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The Need for and Challenge of Bringing More Dual-Language Teachers into Classrooms

The U.S. Hispanic population accounts for 56 percent of the country’s population growth since 2000, according to the Pew Research Center. What this means for schools is that roughly five million or one out of every 10 school children are classified as English language learners (ELLs).

Many of these students are immigrants or first-generation from Spanish-speaking countries and while they might know some English, it may not be the primary language spoken at home. This elevates the potential for them to easily fall behind in school. Because of this, the need for bilingual or dual-language teachers continues to rise in many parts of the country.

While states with a history of having large Hispanic populations such as Texas, California, and Florida have seen their Hispanic populations continue to grow, states in the Pacific Northwest and Midwest have also seen an incredible boom in the children of Spanish-speaking immigrants. Both Washington and Oregon are in the top 10 states that have the highest ELL student density, according to a 2015 study by the Migration Policy Institute.

Districts have looked to hiring short-term teachers from Mexico and Spain to fill the need, though there’s a push towards incubating bilingual educators stateside. “We have a staffing shortage,” Amaya Garcia, who has researched the need for more dual-language teachers in Washington and Oregon, was told by a district employee. “We’ve done trips to Puerto Rico, we have brought in visiting international teachers, but that’s still not meeting the need that we have. So we decided that we need to grow them ourselves.”

The Portland School District teamed with Portland State University in 2016 to foster its own educator talent pool, the PPS & PSU Dual Language Teacher Partnership. The university already had its own bilingual teaching pathway in place and now helps screen applicants for 28 fellowship slots in the city’s public schools. Those who are selected must pass a language fluency exam, gain admission to one of the school's education programs, and hold a bachelor's degree. Those who are accepted take on roles as either substitutes or paraprofessionals while completing their graduate studies.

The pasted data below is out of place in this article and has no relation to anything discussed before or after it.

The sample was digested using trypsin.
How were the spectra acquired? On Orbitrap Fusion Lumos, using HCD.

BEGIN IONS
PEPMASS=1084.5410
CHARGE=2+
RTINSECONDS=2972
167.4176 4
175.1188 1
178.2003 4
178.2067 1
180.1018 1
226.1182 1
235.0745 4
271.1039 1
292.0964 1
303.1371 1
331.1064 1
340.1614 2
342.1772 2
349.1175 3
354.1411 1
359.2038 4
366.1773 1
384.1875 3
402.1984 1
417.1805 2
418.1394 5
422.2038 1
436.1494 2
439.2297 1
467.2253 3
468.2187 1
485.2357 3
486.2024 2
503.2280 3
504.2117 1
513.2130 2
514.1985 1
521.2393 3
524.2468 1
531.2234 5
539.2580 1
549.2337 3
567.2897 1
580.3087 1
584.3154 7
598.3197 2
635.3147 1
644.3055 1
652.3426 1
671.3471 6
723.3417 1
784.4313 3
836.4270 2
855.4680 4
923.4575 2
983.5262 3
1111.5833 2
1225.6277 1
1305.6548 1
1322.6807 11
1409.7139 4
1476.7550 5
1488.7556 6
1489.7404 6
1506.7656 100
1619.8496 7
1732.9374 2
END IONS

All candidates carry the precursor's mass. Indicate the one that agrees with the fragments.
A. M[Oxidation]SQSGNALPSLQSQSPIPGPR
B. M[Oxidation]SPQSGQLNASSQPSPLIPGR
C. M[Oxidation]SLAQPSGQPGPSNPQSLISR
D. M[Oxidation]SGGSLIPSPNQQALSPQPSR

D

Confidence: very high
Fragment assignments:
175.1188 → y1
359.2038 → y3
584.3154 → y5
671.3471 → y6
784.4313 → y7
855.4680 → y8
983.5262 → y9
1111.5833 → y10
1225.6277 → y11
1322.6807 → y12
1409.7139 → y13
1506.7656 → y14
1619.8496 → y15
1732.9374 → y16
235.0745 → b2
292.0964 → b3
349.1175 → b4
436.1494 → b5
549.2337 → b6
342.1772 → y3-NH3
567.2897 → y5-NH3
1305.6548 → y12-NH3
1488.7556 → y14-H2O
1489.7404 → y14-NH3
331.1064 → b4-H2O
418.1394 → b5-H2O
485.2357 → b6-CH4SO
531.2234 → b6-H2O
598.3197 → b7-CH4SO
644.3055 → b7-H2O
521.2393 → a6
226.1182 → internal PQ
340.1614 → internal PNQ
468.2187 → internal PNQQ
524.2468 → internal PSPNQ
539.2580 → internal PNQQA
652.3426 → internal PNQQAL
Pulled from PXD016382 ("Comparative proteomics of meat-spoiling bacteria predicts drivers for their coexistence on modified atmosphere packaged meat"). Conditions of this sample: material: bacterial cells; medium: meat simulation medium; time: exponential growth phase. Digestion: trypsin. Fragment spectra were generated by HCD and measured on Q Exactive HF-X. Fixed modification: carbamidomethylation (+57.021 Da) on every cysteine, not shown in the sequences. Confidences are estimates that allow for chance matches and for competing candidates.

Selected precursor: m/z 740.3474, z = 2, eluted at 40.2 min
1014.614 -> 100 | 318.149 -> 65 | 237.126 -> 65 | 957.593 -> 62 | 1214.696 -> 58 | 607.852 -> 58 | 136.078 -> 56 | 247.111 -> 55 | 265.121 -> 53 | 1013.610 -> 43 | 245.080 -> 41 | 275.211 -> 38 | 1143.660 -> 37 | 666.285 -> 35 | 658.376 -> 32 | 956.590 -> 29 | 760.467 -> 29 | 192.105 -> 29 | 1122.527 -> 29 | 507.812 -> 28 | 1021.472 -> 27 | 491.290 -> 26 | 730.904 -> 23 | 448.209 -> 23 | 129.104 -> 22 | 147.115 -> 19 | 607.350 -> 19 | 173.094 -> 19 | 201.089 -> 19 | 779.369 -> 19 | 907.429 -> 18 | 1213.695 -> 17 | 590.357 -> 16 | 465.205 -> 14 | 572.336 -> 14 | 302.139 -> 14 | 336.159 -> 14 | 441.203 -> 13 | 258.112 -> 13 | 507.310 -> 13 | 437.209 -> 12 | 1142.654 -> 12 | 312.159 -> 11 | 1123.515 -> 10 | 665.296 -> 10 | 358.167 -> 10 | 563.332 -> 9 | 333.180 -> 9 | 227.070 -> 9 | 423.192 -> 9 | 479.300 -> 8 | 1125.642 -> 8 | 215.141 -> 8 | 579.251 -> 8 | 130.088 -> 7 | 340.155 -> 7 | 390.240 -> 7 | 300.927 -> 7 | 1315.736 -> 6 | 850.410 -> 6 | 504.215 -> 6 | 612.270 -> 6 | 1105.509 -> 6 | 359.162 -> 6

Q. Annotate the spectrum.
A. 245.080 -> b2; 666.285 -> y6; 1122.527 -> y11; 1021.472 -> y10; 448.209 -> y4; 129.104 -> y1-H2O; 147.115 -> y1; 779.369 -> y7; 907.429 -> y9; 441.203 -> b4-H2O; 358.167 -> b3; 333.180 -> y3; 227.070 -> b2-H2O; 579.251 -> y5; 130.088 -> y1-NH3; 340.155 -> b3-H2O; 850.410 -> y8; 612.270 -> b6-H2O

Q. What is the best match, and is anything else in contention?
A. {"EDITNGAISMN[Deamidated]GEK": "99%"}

Oklahoma City is working to address its own dual-language teacher shortage through the Bilingual Teacher Pipeline Project. Currently, the program has 34 bilingual paraprofessionals who are studying to become certified teachers and committed to staying in the school district.

The program launched in January of last year, with the goal of providing financial support to working bilingual paraprofessionals in the district while they study to become certified teachers. Upon completion of all requirements, there is an understanding that they will be hired by the school district as bilingual teachers and placed in a classroom of their own. In order to be accepted into the program, applicants must agree to work a minimum of three years for the district upon completion of certification. Oklahoma City Public School District currently has a student population that is 52 percent Hispanic.

Oddly enough, should the Trump administration carry through with putting an end to DACA, the country’s need for more bilingual teachers could become even greater with potentially 20,000 teachers being forced to leave the country.

Article by Joel Stice, Education World Contributor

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